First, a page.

4. Sarah Gordon and Richard Ford have attempted a valid classification of cyber crime and classified them into Type 1 and Type II cyber crimes. Some of the sub divisions of Cyber Crime are even more unclear. Take the case of Cyber warfare and Cyber Terrorism, which are classified under Cyber Crime, but these activities involve interaction between Nation States and Non State Actors. REFERENCES HS Gordon, R Ford, On the definition and classification of cybercrime, Journal of Computer Virology,. 2, 2006, p 13 K Burden, C Palmer, B Lyde, Gilbert, Internet crime: Cyber Crime — A new breed of criminal?, Computer Law & Security Review, Volume 19, Issue 3, May 2003, p 222  
  5. While there are many types of cyber criminals, almost all of them can be classified into types which covers their activities related to Cyber Crime. Almost all the above categories are also driven by a thrill to achieve their goal of breaking the configuration of external computer systems.   15 R Skibell, Cybercrimes & misdemeanors: A reevaluation of the computer fraud and Abuse Act, Berkeley Technology Law Journal; Summer 2003, Vol. 18 Issue 3, p 10
  6. Cyber Crime is a major cause for concern for most of the Governments around the world and as they look to cooperate, it looks like the cyber criminals are one step ahead of regulation efforts by these governments.
  7. The above slide illustrates how traditional crimes have morphed into the online environment. While the method of execution of the crime may be different, the intent is still the same. REFERENCES Australian Crime Commission, Cybercrime,https://www.crimecommission.gov.au/organised-crime/crime-enablers-and-pathways/cybercrime, 2014, (accessed 19 August 2014) C Mark, Why Regulation Cannot Prevent Cybercrime, http://www.transactionworld.net/articles/2011/july/compliance.asp, 2011 (accessed 19 August 2014)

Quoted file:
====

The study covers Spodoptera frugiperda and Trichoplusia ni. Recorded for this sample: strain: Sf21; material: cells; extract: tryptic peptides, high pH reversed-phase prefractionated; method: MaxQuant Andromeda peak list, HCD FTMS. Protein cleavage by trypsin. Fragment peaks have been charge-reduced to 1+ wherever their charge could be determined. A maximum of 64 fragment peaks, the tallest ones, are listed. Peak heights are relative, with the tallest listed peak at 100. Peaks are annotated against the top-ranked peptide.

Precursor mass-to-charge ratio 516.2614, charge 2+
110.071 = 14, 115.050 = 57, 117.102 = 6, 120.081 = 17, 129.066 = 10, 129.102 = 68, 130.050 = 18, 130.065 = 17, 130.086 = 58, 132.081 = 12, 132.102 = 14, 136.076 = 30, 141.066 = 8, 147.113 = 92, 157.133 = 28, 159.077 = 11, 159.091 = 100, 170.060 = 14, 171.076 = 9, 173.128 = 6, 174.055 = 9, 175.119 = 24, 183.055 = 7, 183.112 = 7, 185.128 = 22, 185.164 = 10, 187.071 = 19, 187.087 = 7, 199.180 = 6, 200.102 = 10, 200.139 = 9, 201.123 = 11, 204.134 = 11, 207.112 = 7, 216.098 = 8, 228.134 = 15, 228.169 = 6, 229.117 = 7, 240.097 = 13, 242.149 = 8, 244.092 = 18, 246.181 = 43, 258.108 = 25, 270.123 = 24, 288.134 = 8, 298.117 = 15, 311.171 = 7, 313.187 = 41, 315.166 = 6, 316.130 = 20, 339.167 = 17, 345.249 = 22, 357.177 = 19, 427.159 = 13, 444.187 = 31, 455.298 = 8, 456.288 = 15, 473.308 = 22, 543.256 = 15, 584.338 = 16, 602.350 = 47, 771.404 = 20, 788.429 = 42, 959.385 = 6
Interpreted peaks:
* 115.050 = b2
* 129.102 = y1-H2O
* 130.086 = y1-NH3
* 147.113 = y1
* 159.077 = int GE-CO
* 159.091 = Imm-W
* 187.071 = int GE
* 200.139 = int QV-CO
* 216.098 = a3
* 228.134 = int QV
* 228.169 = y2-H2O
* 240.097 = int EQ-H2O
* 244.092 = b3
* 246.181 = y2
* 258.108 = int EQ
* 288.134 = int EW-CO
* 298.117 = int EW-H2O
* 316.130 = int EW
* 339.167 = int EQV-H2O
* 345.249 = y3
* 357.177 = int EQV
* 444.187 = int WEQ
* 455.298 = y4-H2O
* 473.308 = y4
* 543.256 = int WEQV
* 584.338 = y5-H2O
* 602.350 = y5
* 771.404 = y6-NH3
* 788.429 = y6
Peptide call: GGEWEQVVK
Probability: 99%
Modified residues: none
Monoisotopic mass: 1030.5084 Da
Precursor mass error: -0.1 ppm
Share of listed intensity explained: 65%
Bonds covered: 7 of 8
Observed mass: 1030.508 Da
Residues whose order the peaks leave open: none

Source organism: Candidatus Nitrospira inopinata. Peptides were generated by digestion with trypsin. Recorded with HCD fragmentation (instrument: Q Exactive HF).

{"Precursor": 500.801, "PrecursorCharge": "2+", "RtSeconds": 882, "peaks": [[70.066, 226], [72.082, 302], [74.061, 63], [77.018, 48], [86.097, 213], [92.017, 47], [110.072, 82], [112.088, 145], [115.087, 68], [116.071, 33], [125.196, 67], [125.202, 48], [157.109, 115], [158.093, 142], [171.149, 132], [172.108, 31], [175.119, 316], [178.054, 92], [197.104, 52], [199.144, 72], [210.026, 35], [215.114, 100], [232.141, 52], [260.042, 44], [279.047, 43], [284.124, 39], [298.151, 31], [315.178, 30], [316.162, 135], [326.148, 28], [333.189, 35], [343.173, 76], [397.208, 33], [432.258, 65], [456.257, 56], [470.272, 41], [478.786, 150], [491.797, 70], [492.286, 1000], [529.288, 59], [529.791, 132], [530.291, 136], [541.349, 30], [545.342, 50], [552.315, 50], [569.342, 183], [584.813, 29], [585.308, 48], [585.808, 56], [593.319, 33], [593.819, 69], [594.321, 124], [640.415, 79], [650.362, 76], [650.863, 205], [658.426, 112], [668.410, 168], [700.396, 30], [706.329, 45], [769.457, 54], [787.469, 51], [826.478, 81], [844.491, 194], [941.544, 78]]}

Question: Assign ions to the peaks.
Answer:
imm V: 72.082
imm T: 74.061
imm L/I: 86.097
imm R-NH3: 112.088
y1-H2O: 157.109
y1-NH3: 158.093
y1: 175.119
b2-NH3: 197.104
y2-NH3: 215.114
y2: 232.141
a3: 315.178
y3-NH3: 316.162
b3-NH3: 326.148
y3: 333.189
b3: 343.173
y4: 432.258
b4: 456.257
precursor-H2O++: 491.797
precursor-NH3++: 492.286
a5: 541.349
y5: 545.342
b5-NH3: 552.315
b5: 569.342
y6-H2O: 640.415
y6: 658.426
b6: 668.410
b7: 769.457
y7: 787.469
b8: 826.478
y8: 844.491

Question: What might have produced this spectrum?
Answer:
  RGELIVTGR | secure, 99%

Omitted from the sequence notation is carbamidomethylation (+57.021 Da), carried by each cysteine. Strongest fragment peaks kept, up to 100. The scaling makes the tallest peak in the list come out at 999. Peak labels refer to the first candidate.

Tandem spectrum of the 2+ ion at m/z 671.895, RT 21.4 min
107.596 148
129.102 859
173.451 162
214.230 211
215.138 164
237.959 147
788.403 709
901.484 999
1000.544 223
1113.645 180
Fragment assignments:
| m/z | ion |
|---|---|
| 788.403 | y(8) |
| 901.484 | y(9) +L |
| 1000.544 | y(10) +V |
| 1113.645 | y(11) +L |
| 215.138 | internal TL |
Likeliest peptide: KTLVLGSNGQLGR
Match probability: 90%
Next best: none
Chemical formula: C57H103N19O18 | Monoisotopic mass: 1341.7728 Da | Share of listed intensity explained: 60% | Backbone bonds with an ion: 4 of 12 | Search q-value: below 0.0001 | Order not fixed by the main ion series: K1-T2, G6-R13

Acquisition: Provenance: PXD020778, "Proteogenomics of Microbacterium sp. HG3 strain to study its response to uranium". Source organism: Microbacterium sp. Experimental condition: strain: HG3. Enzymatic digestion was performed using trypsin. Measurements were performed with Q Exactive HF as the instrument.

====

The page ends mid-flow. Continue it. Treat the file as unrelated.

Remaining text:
8. Susan Brenner has divided Cyber Crime into three categories and asks for cyber crime to be treated as a special class of crime. REFERENCES S Brenner, U.S. Cybercrime Law: Defining Offenses, Information Systems Frontiers 6:2, 115–132, 2004, p 117   19 Ibid 20 Ibid
  9. References 21 Arrest Issues FAQ, World Law Direct, http://www.worldlawdirect.com/article/627/arrest-issues-faq.html, 2014, (accessed 19 August 2014) Cyber Crimes and Criminals, http://www.carnegiecyberacademy.com/facultyPages/cyberCrime.html, 2014, (accessed 19 August 2014) L Montoya, M Junger, P Hartel, How ‘Digital’ is Traditional Crime?, 2013 European Intelligence and Security Informatics Conference, 2013 p 34
  10. REFERENCES 24 M Vatis, Steptoe & Johnson, The Council of Europe Convention on Cybercrime, Proceedings of a Workshop on Deterring CyberAttacks: Informing Strategies and Developing Options for U.S. Policy, p 210
  11. REFERENCES 25 Data Breach Bulletin: Sixteen Arrested After Allegedly Hacking Half of South Korea, Forbes, Aug 2014, http://www.forbes.com/sites/katevinton/2014/08/26/data-breach-bulletin-sixteen-arrested-after-allegedly-hacking-half-of-south-korea (accessed 19 August 2014)